Bedding Construction and Flow Capacity of Vitrified Clay Pipelines C.E.G. Bland (1995)

The bedding construction section of this booklet will help engineers who decide not to apply individual structural design from first principles to each sewer. The fill load tables have been calculated using Marston theory, and the surcharge load tables have been calculated by the Boussinesq Equation.

The load tables are in two sections. The first comprises 20 tables of design loads and the required minimum bedding load factors for the combination of fill loads and loads due to two types of traffic wheel loads on 100mm to 600mm diameter vitrified clay pipes. The second consists of two tables of fill loads, and two tables of loads acting upon the pipeline due to traffic wheel loads acting on the surface of the fill.

The flow tables in this booklet will assist the designer of foul and surface water drainage schemes to size pipelines hydraulically by the use of the uniform flow equation derived by Colebrook and White. The information is in tabular form and the range of 100mm to 1000mm diameter pipes is covered.

There are eight tables in the flow section of the booklet. The first two are for use in the design of chemical drainage for pipes flowing full with ks values of 0.03mm and 0.06mm. The third table is for use in the design of foul or combined systems and is for pipes flowing at a proportional depth of 0.75. The ks value of 0.3mm is applicable to velocities above 1.5m/sec, the ks value of 0.6mm is applicable to velocities greater then 1.0m/sec and less than or equal to 1.5m/sec and a ks value of 1.5mm is used for lower velocities. The fourth table is also for foul or combined systems using the same ks values, but for pipes flowing full. The fifth, sixth and seventh tables are for the design of surface water systems flowing full with ks values of 0.3mm, 0.6mm and 1.5mm. The last table gives proportional velocities and discharges in pipes running part full.

CPDA – Bedding construction and flow capacity of vitrified clay pipelines

The Problem of Hydrogen Sulphide in Sewers. 2nd edition Dr. R.D. Pomeroy Ed. A.G. Boon (1992)

In editing this 2nd Edition of Dr. Pomeroy’s well known booklet, Arthur Boon, himself an acknowledged authority on the subject in the UK, has incorporated the results of research carried out since its first publication and brought in some additional detail. The booklet describes the formation and effects of hydrogen sulphate in sewers. The hydrogen sulphate is oxidised by micro-organisms on walls of sewers to sulphuric acid which can cause corrosion of cement-bonded materials. It sets out the strategies which may be adopted to obviate the problem. Predictive equations are given so that analysis may be made of conditions where the hydrogen sulphide can occur.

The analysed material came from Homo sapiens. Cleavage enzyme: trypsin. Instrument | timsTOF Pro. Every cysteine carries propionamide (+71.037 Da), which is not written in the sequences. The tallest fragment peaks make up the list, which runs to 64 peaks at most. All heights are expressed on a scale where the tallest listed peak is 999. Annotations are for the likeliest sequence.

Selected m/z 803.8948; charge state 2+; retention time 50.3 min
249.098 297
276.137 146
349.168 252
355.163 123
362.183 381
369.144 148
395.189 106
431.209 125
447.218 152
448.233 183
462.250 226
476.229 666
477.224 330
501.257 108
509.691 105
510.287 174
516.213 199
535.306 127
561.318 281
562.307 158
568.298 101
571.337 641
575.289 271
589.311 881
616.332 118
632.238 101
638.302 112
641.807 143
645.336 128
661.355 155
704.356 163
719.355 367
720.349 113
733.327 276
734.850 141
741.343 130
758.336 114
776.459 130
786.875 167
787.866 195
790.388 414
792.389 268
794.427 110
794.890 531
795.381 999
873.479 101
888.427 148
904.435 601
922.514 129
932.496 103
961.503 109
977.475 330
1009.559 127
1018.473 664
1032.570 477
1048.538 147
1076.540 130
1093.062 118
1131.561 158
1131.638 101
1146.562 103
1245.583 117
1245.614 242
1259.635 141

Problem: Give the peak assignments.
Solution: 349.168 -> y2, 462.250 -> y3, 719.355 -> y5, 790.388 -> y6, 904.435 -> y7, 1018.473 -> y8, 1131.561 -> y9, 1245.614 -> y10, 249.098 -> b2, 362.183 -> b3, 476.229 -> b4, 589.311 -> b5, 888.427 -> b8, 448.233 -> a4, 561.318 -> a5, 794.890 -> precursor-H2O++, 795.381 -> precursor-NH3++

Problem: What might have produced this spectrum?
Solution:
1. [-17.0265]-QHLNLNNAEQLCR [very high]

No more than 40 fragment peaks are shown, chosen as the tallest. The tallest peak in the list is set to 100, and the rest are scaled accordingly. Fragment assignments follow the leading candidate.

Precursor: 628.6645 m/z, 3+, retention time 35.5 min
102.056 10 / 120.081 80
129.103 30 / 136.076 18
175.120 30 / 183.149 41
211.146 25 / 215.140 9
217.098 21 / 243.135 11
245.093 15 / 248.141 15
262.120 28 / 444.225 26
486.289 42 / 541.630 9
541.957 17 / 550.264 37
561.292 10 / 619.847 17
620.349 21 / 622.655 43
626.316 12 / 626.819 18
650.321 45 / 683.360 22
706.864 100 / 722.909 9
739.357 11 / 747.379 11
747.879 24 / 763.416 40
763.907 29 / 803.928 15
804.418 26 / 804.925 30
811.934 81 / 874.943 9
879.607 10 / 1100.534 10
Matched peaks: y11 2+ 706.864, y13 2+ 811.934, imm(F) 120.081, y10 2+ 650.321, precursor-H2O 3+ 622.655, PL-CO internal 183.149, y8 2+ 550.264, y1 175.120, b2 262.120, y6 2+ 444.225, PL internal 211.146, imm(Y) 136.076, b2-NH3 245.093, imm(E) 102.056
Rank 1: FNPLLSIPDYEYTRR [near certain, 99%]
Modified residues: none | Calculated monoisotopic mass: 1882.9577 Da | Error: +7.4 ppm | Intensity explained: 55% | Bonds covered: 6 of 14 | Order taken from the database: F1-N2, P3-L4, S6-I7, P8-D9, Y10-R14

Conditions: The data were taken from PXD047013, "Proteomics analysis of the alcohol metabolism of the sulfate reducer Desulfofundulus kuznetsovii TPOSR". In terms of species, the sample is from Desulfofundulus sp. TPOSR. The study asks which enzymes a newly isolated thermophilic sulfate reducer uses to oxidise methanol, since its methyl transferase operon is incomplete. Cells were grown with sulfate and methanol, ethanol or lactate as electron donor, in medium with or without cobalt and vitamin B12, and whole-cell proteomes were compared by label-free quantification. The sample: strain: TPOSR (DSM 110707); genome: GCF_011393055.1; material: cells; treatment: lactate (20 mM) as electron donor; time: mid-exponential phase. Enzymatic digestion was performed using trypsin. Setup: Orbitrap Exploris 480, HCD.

WAA IGN No. 4-11-02 On Revised Bedding Factors for Vitrified Clay Pipes (1988)

The Water Authorities Association Information and Guidance Note No. 4-11-02 sets out the recommended revised bedding factors for vitrified clay pipes, agreed as the culmination of a major research programme on the structural design of buried vitrified clay pipelines. Recommendations are also given on design methods and factor of safety.

An explanatory leaflet is provided with the IGN, which explains some of the economic implications of the increased bedding factors.

The Use of Clay Flue Liners and Terminals (1996)

This guide shows good practice for the design and construction of flues using clay flue liners and terminals. It is divided into easy to use sections and is illustrated by photographs and diagrams. Laying Vitrified Clay Drainage Systems (1995) This revised and extended pocket sized booklet is ideal for use on site. Its 48 pictures cover the whole process of laying vitrified clay drainage systems in an easy-to-follow sequence. All aspects are illustrated, from delivery right through to testing the laid pipeline. A brief description of each activity is included, which is compatible with the guidance given in the Code of Practice for Drainage, BS 8301 and the British Standard for Sewerage BS 8005.

A simplified bedding construction table is included, covering pipe size up to 600mm diameter and showing the depth ranges over which clay pipes can be laid on a full range of beddings. A full description of the procedures for water and air tests is given together with acceptance criteria and possible reasons for failure.

 The Environmental Aspects of Clay Drainage – click here to download

This publication summaries research into the environmental impact of producing pipes from clay and other materials and other relevant environmental considerations.

Technical notes 1-9

Technical note 9 – Laying Vitrified Clay Pipes and Recycled Material deals with reclaimed materials suitable for use in bedding clay pipes. Please also note BRE Digest 433 – “Recycled aggregates” and research paper 815 – use of Recycled Aggregates as Clay Pipe bedding

The specification design and construction of drainage and sewerage systems using vitrified clay pipes (2001)

Using updated material previously published within a range of smaller CPDA booklets, this guide provides a one-stop source for the bulk of information needed for the specification, design and construction of drains and sewers using vitrified clay pipes and fittings.

Hydraulic and structural design is covered and trench excavation, pipe laying, trench back filling, inspection and testing are detailed.

This booklet is not designed to replace the advice given in the standards themselves to which reference should be made for detailed guidance.

CPDA – The specification design and construction of drainage and sewerage systems using vitrified clay pipes